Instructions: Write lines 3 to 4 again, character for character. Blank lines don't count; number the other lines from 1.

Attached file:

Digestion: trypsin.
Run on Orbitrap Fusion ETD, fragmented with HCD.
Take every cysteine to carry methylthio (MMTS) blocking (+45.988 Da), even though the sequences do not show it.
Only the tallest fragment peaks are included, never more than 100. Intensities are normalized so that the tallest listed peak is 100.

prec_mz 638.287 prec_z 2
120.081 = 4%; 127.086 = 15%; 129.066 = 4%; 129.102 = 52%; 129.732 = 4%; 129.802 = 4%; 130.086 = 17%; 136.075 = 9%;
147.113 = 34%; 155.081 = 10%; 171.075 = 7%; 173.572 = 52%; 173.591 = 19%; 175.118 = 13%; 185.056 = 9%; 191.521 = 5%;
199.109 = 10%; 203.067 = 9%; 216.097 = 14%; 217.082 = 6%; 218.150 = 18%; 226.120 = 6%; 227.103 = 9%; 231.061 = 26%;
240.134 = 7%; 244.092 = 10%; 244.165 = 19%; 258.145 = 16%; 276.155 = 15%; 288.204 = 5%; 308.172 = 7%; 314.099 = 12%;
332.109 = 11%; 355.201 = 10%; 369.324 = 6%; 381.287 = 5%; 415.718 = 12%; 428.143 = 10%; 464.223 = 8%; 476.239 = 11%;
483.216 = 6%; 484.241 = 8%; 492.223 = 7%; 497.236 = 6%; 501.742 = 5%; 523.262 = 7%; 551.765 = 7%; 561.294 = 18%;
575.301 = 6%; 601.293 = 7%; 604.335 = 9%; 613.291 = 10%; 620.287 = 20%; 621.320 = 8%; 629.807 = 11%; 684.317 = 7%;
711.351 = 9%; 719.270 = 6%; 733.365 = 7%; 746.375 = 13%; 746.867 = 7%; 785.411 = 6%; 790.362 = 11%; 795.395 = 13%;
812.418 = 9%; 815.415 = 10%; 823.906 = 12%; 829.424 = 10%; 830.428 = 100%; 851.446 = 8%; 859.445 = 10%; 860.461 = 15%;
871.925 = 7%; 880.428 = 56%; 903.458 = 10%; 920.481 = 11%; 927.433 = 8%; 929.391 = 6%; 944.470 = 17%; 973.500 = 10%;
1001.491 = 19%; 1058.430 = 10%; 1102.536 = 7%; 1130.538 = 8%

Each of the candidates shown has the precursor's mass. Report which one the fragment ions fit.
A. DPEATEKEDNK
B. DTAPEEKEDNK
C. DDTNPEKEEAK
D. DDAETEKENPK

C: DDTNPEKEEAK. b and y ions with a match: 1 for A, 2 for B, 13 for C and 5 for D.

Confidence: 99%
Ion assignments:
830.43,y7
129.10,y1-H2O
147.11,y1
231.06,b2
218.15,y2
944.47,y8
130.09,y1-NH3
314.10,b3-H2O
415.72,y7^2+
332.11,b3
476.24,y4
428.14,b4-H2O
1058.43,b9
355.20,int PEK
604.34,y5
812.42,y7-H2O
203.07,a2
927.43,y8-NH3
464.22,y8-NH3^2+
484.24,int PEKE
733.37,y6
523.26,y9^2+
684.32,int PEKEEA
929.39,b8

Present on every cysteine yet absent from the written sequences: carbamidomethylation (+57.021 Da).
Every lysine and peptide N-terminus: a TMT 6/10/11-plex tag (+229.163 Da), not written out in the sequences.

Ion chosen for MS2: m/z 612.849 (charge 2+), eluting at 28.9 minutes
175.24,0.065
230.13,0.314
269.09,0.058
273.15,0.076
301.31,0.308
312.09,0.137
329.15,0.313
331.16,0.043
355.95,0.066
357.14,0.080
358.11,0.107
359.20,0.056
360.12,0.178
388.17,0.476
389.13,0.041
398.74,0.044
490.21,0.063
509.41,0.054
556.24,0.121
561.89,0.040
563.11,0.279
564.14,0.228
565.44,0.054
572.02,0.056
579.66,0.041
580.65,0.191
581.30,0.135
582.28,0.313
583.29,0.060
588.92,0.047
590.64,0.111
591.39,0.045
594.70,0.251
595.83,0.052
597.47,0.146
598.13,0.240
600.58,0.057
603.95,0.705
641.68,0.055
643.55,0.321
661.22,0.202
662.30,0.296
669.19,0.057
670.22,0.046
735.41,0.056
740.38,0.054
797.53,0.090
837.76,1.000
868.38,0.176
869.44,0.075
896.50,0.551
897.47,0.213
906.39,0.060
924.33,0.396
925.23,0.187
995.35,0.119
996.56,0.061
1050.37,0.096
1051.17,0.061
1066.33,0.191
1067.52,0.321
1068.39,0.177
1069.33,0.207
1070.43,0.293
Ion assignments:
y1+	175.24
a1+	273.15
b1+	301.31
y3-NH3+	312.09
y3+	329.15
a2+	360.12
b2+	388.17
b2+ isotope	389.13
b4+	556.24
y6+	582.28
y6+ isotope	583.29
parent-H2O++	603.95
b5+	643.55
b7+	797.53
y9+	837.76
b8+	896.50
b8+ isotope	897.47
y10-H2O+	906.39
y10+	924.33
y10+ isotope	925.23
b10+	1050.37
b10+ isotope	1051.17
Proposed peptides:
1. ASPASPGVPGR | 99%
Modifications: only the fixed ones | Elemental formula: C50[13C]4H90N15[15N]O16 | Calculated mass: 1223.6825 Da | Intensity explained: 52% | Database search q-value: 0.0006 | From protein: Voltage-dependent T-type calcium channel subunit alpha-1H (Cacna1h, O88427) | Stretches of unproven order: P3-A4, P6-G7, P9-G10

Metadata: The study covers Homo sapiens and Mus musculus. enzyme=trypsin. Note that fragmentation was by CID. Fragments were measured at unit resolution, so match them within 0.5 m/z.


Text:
Take every cysteine to carry methylthio (MMTS) blocking (+45.988 Da), even though the sequences do not show it.
Only the tallest fragment peaks are included, never more than 100. Intensities are normalized so that the tallest listed peak is 100.